Pages load immediately as they come and you can now pinch to zoom instead of the previous stepped zoom in/out views. We noticed that while pinch to zoom, the text does take a while to rerender itself as if the text was a progressive JPG image which is pretty weird. For those who regularly surf on slower connection, you can always hit the Opera Turbo feature in Settings for server side compression of web pages.
Still confused with the difference between Opera Mini and Opera Mobile? Opera has a better explaination here.
Earlier on Opera had announced on its blog that an Android version for its Opera Mobile would be coming soon. Now it has been announced that 9th November will be the release date. Not to be confused with Opera Mini, Opera Mobile offers true web browsing experience without the need of external compression technology. We’ll see how does it fare against the likes of preloaded WebKit browser and FireFox 4 for Mobile.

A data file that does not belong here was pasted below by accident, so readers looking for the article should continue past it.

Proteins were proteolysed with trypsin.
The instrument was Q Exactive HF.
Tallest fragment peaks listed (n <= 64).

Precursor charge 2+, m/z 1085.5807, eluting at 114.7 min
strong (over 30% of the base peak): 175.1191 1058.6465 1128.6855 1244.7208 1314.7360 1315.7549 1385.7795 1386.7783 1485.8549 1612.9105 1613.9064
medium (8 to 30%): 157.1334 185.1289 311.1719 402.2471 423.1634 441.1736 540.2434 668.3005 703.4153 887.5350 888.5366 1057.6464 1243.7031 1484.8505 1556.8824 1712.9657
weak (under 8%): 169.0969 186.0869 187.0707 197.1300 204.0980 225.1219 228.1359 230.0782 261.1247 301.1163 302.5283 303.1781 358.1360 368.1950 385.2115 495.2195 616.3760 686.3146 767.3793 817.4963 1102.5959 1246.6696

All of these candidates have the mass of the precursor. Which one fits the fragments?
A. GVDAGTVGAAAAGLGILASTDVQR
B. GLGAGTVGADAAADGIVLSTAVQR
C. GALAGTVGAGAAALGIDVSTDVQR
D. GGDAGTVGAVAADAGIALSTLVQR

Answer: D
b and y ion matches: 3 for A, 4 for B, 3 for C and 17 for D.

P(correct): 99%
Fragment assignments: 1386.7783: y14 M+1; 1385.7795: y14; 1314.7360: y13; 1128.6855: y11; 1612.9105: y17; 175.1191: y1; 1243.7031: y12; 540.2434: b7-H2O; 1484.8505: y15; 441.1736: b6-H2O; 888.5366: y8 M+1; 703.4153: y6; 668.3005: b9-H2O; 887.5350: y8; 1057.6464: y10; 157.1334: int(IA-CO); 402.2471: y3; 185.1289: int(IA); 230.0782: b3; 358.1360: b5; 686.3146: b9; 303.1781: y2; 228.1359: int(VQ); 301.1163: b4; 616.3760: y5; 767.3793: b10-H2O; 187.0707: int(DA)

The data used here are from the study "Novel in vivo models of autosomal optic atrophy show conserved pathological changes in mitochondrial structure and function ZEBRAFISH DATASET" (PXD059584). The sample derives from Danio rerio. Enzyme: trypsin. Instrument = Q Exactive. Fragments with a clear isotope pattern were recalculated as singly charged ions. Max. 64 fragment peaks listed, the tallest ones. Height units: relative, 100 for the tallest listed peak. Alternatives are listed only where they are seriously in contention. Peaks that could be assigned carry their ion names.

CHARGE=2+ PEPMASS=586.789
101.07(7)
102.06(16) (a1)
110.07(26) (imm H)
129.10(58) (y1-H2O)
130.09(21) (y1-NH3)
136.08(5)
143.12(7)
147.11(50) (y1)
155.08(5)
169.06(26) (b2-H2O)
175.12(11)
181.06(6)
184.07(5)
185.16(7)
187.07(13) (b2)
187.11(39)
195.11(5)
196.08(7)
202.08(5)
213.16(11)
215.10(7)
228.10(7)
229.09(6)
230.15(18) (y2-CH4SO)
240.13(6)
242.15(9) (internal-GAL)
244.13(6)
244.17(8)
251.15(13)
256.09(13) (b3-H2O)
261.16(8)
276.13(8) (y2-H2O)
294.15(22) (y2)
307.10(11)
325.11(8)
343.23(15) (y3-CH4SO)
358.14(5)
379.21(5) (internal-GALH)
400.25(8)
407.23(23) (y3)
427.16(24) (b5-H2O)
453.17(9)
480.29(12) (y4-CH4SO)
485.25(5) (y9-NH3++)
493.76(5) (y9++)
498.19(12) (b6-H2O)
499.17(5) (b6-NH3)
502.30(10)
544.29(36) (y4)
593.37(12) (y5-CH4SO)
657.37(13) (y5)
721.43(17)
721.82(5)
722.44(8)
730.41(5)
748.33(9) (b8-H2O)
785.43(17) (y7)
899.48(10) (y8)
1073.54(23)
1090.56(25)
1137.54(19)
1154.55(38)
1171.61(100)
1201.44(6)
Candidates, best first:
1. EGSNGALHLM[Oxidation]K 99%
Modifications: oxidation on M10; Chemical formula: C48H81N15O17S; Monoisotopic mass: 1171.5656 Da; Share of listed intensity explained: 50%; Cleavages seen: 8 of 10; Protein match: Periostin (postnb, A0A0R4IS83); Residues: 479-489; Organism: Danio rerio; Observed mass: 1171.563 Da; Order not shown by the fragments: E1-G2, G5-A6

Several months back, Antoine Dodson became an accidental celebrity on the internet over a news report on an attempted rape on his sister. Although it is a tragic story, somebody had a creative twist on the way Antoine warned the rapist on national TV. If you haven’t watched the original “Bedroom intruder Song”, check it out here.
Now obviously trying to milk the most of the fame, there’s an app called Sex Offender Tracker that uses Augmented Reality to track down registered sex offenders in the states. From the video, it has a database of location and addresses of sex offenders which you can keep an eye on.
We are quite doubtful on its effectiveness but you can buy it from the AppStore and Android Market.
Head right after the jump for the demo video.
WhatsApp Messenger is now officially available on Android Market and it is FREE for the first year. As comparison, Blackberry users pay US$1.99/year with 90 days free trial while iPhone users pay a one time US$0.99. Nokia users however are also paying US$1.99/year but they similarly get to enjoy it free for the first year as well. So it is quite likely Android users will pay $1.99 after that.